CS Forum: "Movies and meaning: from low-level features to mind reading" Sergio Benini, University of Brescia
CS department's public guest lecture, open to everyone free-of-charge.
Prof. Sergio Benini
University of Brescia
Host: prof. Tapio Takala
Time: 11:15 (coffee at 11:00)
Venue: T6, CS building
Movies and meaning: from low-level features to mind reading
When dealing with movies, closing the tremendous discontinuity between low-level features and the richness of semantics in the viewers’ cognitive processes, requires a variety of approaches and perspectives at the crossroad between video content analysis, neuroscience, and psychology.
When attempting to relate movie content to users’ affective responses, previous work in content analysis suggests that a direct mapping of audio-visual properties into elicited emotions is difficult, due to the high variability of individual reactions. To reduce the gap between the objective level of features and the subjective sphere of emotions, we exploit the intermediate representation of the connotative properties of movies: the set of shooting and editing conventions that help in transmitting meaning to the audience  .
One of these stylistic feature, the shot scale, i.e. the distance of the camera from the subject, effectively regulates theory of mind, indicating that increasing spatial proximity to the character triggers higher occurrence of mental state references in viewers’ story descriptions   . When considered together with shot duration, meant as length of camera takes, shot scale does not appear as random patterns in movies from the same director, thus it may be also employed for automatic attribution of movie authorship .
Movies are also becoming an important stimuli employed in neural decoding, an ambitious line of research within contemporary neuroscience aiming at “mind-reading”. We address the challenge of producing generalizable decoding models, which allow the reconstruction of perceived audiovisual features from human magnetic resonance imaging (fMRI) data without prior training of the algorithm on the decoded content  . In this field we also aim at combining fMRI data and deep features in a hybrid model able to predict specific video object classes .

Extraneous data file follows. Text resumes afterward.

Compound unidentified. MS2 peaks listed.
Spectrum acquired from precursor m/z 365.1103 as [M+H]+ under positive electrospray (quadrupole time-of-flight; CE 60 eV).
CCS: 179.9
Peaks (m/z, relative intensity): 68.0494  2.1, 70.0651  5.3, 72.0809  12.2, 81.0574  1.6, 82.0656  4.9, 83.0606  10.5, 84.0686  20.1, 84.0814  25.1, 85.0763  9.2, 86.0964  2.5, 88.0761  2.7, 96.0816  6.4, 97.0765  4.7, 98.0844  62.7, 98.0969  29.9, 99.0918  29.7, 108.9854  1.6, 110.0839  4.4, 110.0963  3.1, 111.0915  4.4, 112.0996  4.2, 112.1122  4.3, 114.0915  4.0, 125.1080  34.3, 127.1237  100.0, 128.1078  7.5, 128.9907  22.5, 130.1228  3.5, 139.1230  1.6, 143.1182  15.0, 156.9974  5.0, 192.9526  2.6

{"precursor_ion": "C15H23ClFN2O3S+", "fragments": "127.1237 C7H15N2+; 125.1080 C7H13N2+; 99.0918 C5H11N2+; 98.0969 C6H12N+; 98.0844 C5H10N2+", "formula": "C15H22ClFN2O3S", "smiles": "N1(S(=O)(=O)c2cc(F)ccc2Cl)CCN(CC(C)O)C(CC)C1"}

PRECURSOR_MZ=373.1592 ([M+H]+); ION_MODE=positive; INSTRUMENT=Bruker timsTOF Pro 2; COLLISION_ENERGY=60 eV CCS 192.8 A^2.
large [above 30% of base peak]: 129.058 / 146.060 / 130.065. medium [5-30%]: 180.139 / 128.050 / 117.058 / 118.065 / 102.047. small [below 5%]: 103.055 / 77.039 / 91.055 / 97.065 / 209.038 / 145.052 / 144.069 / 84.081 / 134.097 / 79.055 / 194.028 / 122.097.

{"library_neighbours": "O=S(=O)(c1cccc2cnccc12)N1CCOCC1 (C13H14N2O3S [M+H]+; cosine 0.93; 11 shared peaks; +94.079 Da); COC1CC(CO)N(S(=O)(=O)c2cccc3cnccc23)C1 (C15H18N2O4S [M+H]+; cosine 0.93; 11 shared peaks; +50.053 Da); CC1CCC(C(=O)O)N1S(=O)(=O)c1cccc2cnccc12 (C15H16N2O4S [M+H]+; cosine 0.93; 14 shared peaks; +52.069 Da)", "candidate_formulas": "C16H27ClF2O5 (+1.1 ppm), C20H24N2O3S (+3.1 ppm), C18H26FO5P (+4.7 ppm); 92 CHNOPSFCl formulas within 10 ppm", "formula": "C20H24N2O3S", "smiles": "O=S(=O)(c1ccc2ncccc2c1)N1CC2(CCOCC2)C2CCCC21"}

S. Benini, L. Canini, and R. Leonardi, “A connotative space for supporting movie affective recommendation,” IEEE Transactions on Multimedia, vol. 13, no. 6, pp. 1356–1370, 2011.
 L. Canini, S. Benini, and R. Leonardi, “Affective recommendation of movies based on selected connotative features,” Circuits and Systems for Video Technology, IEEE Transactions on, vol. 23, no. 4, pp. 636–647, 2013.
 S. Benini, M. Svanera, N. Adami, R. Leonardi, and A. B. Kovács, “Shot scale distribution in art films,” Multimedia Tools and Applications Multimedia Tools and Applications, 1-29, 2016.
 K. Bálint, M. Svanera, S. Benini, B. Rooney, “Formal Features Predict Narrative Engagement: Can Low-level Formal Features Predict Narrative Engagement and Enjoyment in Film Viewers? Computational analyses of Tarantino’s Violent Film Scenes”, submitted to Media Psychology, 2017.
 M. Svanera, M. Savardi, A. Signoroni, A. B. Kovács, S. Benini, “Who is the director of this movie? Automatic style recognition based on shot features ” submitted to IEEE Transactions on Image Processing, 2017.
 G. Raz, M. Svanera; N. Singer, G. Gilam, M. Bleich Cohen, T. Lin, R. Admon, T. Gonen, A. Thaler, R. Y. Granot, R. Goebel, S. Benini, G. Valente, "Robust inter-subject audiovisual decoding in functional magnetic resonance imaging using high-dimensional regression", in Neuroimage, vol. 163, pp. 244-263, December 2017
 G. Raz, G. Valente, M. Svanera, S. Benini, and A. B. Kovács, “Shot-scales in the Brain: A Robust Neural Fingerprint of Perceiving Apparent Distance in Movies”, submitted to Projections, 2017.
 M. Svanera, S. Benini, G. Raz, T. Hendler, R. Goebel, and G. Valente, "Deep driven fMRI decoding of visual categories", in NIPS Workshop on Representation Learning in Artificial and Biological Neural Networks (MLINI 2016), Barcelona, Spain, December 9, 2016.
Sergio Benini received his MSc degree in Electronic Engineering (2000, cum laude) and his PhD in Information Engineering (2006) from the University of Brescia, Italy. Between 2001 and 2003 he was with Siemens Mobile Communications R&D. During his Ph.D. he spent almost one year in British Telecom Research in UK. Since 2005 he is Assistant Professor at the University of Brescia. In 2012 he co-founded Yonder, a spin-off company specialized in NLP, Machine Learning, and Cognitive Computing.